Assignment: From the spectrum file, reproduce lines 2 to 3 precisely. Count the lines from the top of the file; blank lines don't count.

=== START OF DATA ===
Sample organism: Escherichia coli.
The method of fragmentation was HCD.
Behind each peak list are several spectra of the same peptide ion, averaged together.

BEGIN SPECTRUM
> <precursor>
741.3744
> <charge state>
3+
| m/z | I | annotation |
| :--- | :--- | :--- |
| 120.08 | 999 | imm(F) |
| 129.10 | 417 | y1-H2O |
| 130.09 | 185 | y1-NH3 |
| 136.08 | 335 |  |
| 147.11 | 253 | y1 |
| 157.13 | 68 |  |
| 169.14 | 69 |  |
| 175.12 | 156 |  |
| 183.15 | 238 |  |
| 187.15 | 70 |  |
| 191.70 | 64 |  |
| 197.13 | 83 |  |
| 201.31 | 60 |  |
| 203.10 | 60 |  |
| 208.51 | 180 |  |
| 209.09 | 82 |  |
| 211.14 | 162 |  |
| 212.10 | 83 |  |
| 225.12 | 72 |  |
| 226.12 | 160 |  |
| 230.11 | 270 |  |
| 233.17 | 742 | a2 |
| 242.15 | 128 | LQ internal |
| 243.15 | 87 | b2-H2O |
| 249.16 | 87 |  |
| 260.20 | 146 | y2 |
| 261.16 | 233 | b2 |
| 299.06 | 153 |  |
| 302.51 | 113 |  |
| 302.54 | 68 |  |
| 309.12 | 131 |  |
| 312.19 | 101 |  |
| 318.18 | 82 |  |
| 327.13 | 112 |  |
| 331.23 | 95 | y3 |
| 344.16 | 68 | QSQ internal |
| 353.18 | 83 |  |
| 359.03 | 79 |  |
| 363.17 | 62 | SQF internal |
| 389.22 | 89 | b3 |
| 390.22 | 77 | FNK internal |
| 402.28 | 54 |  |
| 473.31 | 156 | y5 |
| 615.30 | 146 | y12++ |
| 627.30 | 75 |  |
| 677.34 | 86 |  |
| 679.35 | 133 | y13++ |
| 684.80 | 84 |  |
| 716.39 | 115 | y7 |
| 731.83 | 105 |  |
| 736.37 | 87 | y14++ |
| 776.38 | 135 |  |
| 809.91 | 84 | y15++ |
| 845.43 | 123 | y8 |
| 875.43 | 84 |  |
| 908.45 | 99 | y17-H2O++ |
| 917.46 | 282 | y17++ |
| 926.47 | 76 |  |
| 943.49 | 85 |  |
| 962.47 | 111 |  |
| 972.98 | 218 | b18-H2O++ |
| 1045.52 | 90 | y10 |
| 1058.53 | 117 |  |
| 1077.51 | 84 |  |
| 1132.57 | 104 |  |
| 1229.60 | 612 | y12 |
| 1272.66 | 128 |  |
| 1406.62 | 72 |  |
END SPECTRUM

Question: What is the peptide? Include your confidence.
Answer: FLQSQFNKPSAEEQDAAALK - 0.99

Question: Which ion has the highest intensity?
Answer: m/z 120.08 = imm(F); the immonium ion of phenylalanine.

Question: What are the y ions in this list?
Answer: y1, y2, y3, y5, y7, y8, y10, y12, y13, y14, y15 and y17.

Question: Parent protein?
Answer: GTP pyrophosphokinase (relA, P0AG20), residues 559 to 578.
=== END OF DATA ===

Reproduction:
The method of fragmentation was HCD.
Behind each peak list are several spectra of the same peptide ion, averaged together.